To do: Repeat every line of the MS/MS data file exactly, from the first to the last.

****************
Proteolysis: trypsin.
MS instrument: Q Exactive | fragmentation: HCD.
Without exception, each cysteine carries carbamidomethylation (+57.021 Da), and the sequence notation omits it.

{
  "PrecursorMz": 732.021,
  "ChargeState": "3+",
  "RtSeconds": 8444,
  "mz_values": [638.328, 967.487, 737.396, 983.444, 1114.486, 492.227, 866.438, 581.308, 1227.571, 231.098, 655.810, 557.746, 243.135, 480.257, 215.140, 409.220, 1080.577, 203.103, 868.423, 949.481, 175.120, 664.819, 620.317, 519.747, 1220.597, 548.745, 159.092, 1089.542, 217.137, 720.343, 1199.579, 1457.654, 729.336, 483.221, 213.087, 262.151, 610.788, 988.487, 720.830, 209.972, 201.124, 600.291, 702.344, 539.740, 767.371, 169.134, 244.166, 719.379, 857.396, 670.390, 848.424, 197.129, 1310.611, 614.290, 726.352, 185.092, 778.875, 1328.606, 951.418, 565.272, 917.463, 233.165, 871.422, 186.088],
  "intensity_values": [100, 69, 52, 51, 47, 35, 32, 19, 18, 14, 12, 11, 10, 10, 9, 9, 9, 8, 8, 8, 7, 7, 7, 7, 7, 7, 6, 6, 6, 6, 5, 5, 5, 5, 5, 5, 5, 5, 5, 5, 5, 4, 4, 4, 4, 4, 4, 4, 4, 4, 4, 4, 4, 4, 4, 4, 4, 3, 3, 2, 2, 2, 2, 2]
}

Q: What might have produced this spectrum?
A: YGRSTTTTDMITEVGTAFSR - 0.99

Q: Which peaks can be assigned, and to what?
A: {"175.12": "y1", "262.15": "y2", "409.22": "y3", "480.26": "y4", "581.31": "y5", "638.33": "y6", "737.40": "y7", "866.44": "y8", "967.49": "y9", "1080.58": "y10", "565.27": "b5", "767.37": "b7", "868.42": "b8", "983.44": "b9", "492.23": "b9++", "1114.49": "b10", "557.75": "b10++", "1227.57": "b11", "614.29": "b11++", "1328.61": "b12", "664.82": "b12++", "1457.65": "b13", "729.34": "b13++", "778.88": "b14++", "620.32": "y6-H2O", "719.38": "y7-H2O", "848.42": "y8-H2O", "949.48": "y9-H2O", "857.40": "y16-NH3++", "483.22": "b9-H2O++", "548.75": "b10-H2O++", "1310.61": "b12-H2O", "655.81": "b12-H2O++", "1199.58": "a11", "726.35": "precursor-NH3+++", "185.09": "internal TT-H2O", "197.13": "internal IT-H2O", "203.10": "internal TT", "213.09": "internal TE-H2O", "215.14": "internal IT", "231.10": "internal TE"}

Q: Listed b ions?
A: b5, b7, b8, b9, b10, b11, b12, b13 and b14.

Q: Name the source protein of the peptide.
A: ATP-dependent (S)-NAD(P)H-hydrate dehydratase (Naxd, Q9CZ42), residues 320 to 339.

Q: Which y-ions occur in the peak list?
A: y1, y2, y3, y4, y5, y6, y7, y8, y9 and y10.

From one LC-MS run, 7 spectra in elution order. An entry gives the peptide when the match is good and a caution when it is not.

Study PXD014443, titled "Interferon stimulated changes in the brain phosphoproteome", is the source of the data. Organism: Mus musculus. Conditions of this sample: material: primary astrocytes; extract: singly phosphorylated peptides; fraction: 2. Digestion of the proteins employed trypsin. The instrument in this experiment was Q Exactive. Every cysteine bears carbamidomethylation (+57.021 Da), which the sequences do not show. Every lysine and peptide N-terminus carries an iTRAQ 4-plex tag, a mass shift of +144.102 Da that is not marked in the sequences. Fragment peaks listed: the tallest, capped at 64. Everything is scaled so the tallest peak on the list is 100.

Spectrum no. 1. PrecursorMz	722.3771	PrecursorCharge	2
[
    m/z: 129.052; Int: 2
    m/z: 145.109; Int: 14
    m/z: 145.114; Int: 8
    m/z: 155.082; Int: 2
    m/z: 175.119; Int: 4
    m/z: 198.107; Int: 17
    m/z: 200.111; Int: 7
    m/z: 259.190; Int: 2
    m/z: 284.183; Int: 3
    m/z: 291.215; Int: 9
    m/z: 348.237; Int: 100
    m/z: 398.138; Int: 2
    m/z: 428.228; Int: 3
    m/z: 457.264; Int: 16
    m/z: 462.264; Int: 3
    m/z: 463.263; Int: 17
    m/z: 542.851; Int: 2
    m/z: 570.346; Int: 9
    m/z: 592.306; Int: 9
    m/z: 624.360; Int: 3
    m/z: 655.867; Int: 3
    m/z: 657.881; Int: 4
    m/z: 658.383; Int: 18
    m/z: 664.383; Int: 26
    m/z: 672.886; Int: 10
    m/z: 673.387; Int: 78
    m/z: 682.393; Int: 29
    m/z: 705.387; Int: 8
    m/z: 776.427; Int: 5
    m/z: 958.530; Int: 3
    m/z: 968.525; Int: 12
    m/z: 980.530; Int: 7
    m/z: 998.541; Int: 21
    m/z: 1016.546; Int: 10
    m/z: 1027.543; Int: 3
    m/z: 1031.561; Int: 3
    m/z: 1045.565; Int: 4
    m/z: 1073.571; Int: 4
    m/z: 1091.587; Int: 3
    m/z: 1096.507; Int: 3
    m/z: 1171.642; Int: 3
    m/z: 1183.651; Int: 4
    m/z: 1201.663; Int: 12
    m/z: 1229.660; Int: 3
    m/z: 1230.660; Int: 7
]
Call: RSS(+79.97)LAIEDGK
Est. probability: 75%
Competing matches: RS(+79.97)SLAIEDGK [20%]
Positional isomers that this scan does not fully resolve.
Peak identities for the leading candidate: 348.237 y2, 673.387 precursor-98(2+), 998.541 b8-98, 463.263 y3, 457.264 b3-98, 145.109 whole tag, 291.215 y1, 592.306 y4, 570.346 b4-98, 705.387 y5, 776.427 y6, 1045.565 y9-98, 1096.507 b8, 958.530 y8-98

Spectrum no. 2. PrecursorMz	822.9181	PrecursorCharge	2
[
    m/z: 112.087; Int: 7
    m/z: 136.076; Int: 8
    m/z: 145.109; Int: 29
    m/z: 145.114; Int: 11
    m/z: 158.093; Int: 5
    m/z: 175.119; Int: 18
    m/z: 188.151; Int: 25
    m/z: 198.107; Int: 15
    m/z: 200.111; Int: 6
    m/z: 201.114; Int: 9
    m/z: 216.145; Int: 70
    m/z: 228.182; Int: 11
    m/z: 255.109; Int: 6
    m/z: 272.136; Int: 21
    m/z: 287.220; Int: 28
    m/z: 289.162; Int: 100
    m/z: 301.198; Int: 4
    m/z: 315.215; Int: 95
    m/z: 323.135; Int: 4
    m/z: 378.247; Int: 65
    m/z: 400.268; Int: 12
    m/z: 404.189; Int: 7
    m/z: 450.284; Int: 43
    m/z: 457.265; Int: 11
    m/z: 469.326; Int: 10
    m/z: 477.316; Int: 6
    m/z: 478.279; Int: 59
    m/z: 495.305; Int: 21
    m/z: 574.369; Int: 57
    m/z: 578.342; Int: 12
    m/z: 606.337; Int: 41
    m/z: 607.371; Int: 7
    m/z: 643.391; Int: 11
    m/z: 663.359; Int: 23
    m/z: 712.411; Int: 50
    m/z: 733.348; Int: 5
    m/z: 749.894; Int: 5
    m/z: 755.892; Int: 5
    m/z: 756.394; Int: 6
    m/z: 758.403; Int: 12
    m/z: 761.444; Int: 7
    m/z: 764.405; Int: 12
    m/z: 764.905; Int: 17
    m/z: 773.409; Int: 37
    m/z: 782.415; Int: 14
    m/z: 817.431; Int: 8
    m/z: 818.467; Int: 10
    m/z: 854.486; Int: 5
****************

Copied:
Proteolysis: trypsin.
MS instrument: Q Exactive | fragmentation: HCD.
Without exception, each cysteine carries carbamidomethylation (+57.021 Da), and the sequence notation omits it.

{
  "PrecursorMz": 732.021,
  "ChargeState": "3+",
  "RtSeconds": 8444,
  "mz_values": [638.328, 967.487, 737.396, 983.444, 1114.486, 492.227, 866.438, 581.308, 1227.571, 231.098, 655.810, 557.746, 243.135, 480.257, 215.140, 409.220, 1080.577, 203.103, 868.423, 949.481, 175.120, 664.819, 620.317, 519.747, 1220.597, 548.745, 159.092, 1089.542, 217.137, 720.343, 1199.579, 1457.654, 729.336, 483.221, 213.087, 262.151, 610.788, 988.487, 720.830, 209.972, 201.124, 600.291, 702.344, 539.740, 767.371, 169.134, 244.166, 719.379, 857.396, 670.390, 848.424, 197.129, 1310.611, 614.290, 726.352, 185.092, 778.875, 1328.606, 951.418, 565.272, 917.463, 233.165, 871.422, 186.088],
  "intensity_values": [100, 69, 52, 51, 47, 35, 32, 19, 18, 14, 12, 11, 10, 10, 9, 9, 9, 8, 8, 8, 7, 7, 7, 7, 7, 7, 6, 6, 6, 6, 5, 5, 5, 5, 5, 5, 5, 5, 5, 5, 5, 4, 4, 4, 4, 4, 4, 4, 4, 4, 4, 4, 4, 4, 4, 4, 4, 3, 3, 2, 2, 2, 2, 2]
}

Q: What might have produced this spectrum?
A: YGRSTTTTDMITEVGTAFSR - 0.99

Q: Which peaks can be assigned, and to what?
A: {"175.12": "y1", "262.15": "y2", "409.22": "y3", "480.26": "y4", "581.31": "y5", "638.33": "y6", "737.40": "y7", "866.44": "y8", "967.49": "y9", "1080.58": "y10", "565.27": "b5", "767.37": "b7", "868.42": "b8", "983.44": "b9", "492.23": "b9++", "1114.49": "b10", "557.75": "b10++", "1227.57": "b11", "614.29": "b11++", "1328.61": "b12", "664.82": "b12++", "1457.65": "b13", "729.34": "b13++", "778.88": "b14++", "620.32": "y6-H2O", "719.38": "y7-H2O", "848.42": "y8-H2O", "949.48": "y9-H2O", "857.40": "y16-NH3++", "483.22": "b9-H2O++", "548.75": "b10-H2O++", "1310.61": "b12-H2O", "655.81": "b12-H2O++", "1199.58": "a11", "726.35": "precursor-NH3+++", "185.09": "internal TT-H2O", "197.13": "internal IT-H2O", "203.10": "internal TT", "213.09": "internal TE-H2O", "215.14": "internal IT", "231.10": "internal TE"}

Q: Listed b ions?
A: b5, b7, b8, b9, b10, b11, b12, b13 and b14.

Q: Name the source protein of the peptide.
A: ATP-dependent (S)-NAD(P)H-hydrate dehydratase (Naxd, Q9CZ42), residues 320 to 339.

Q: Which y-ions occur in the peak list?
A: y1, y2, y3, y4, y5, y6, y7, y8, y9 and y10.

From one LC-MS run, 7 spectra in elution order. An entry gives the peptide when the match is good and a caution when it is not.

Study PXD014443, titled "Interferon stimulated changes in the brain phosphoproteome", is the source of the data. Organism: Mus musculus. Conditions of this sample: material: primary astrocytes; extract: singly phosphorylated peptides; fraction: 2. Digestion of the proteins employed trypsin. The instrument in this experiment was Q Exactive. Every cysteine bears carbamidomethylation (+57.021 Da), which the sequences do not show. Every lysine and peptide N-terminus carries an iTRAQ 4-plex tag, a mass shift of +144.102 Da that is not marked in the sequences. Fragment peaks listed: the tallest, capped at 64. Everything is scaled so the tallest peak on the list is 100.

Spectrum no. 1. PrecursorMz	722.3771	PrecursorCharge	2
[
    m/z: 129.052; Int: 2
    m/z: 145.109; Int: 14
    m/z: 145.114; Int: 8
    m/z: 155.082; Int: 2
    m/z: 175.119; Int: 4
    m/z: 198.107; Int: 17
    m/z: 200.111; Int: 7
    m/z: 259.190; Int: 2
    m/z: 284.183; Int: 3
    m/z: 291.215; Int: 9
    m/z: 348.237; Int: 100
    m/z: 398.138; Int: 2
    m/z: 428.228; Int: 3
    m/z: 457.264; Int: 16
    m/z: 462.264; Int: 3
    m/z: 463.263; Int: 17
    m/z: 542.851; Int: 2
    m/z: 570.346; Int: 9
    m/z: 592.306; Int: 9
    m/z: 624.360; Int: 3
    m/z: 655.867; Int: 3
    m/z: 657.881; Int: 4
    m/z: 658.383; Int: 18
    m/z: 664.383; Int: 26
    m/z: 672.886; Int: 10
    m/z: 673.387; Int: 78
    m/z: 682.393; Int: 29
    m/z: 705.387; Int: 8
    m/z: 776.427; Int: 5
    m/z: 958.530; Int: 3
    m/z: 968.525; Int: 12
    m/z: 980.530; Int: 7
    m/z: 998.541; Int: 21
    m/z: 1016.546; Int: 10
    m/z: 1027.543; Int: 3
    m/z: 1031.561; Int: 3
    m/z: 1045.565; Int: 4
    m/z: 1073.571; Int: 4
    m/z: 1091.587; Int: 3
    m/z: 1096.507; Int: 3
    m/z: 1171.642; Int: 3
    m/z: 1183.651; Int: 4
    m/z: 1201.663; Int: 12
    m/z: 1229.660; Int: 3
    m/z: 1230.660; Int: 7
]
Call: RSS(+79.97)LAIEDGK
Est. probability: 75%
Competing matches: RS(+79.97)SLAIEDGK [20%]
Positional isomers that this scan does not fully resolve.
Peak identities for the leading candidate: 348.237 y2, 673.387 precursor-98(2+), 998.541 b8-98, 463.263 y3, 457.264 b3-98, 145.109 whole tag, 291.215 y1, 592.306 y4, 570.346 b4-98, 705.387 y5, 776.427 y6, 1045.565 y9-98, 1096.507 b8, 958.530 y8-98

Spectrum no. 2. PrecursorMz	822.9181	PrecursorCharge	2
[
    m/z: 112.087; Int: 7
    m/z: 136.076; Int: 8
    m/z: 145.109; Int: 29
    m/z: 145.114; Int: 11
    m/z: 158.093; Int: 5
    m/z: 175.119; Int: 18
    m/z: 188.151; Int: 25
    m/z: 198.107; Int: 15
    m/z: 200.111; Int: 6
    m/z: 201.114; Int: 9
    m/z: 216.145; Int: 70
    m/z: 228.182; Int: 11
    m/z: 255.109; Int: 6
    m/z: 272.136; Int: 21
    m/z: 287.220; Int: 28
    m/z: 289.162; Int: 100
    m/z: 301.198; Int: 4
    m/z: 315.215; Int: 95
    m/z: 323.135; Int: 4
    m/z: 378.247; Int: 65
    m/z: 400.268; Int: 12
    m/z: 404.189; Int: 7
    m/z: 450.284; Int: 43
    m/z: 457.265; Int: 11
    m/z: 469.326; Int: 10
    m/z: 477.316; Int: 6
    m/z: 478.279; Int: 59
    m/z: 495.305; Int: 21
    m/z: 574.369; Int: 57
    m/z: 578.342; Int: 12
    m/z: 606.337; Int: 41
    m/z: 607.371; Int: 7
    m/z: 643.391; Int: 11
    m/z: 663.359; Int: 23
    m/z: 712.411; Int: 50
    m/z: 733.348; Int: 5
    m/z: 749.894; Int: 5
    m/z: 755.892; Int: 5
    m/z: 756.394; Int: 6
    m/z: 758.403; Int: 12
    m/z: 761.444; Int: 7
    m/z: 764.405; Int: 12
    m/z: 764.905; Int: 17
    m/z: 773.409; Int: 37
    m/z: 782.415; Int: 14
    m/z: 817.431; Int: 8
    m/z: 818.467; Int: 10
    m/z: 854.486; Int: 5